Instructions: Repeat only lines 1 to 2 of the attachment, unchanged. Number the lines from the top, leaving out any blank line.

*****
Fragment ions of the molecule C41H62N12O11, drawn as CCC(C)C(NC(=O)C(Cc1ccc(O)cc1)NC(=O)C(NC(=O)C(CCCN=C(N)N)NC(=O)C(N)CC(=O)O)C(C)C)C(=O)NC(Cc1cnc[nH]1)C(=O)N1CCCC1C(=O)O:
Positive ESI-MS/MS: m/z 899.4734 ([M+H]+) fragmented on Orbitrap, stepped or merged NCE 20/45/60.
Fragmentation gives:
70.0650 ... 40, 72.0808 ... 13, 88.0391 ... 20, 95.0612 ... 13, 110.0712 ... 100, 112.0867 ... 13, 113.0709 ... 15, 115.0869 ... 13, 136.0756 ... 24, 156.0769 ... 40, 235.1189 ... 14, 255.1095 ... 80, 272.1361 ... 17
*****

Fragment ions of the molecule C41H62N12O11, drawn as CCC(C)C(NC(=O)C(Cc1ccc(O)cc1)NC(=O)C(NC(=O)C(CCCN=C(N)N)NC(=O)C(N)CC(=O)O)C(C)C)C(=O)NC(Cc1cnc[nH]1)C(=O)N1CCCC1C(=O)O:
Positive ESI-MS/MS: m/z 899.4734 ([M+H]+) fragmented on Orbitrap, stepped or merged NCE 20/45/60.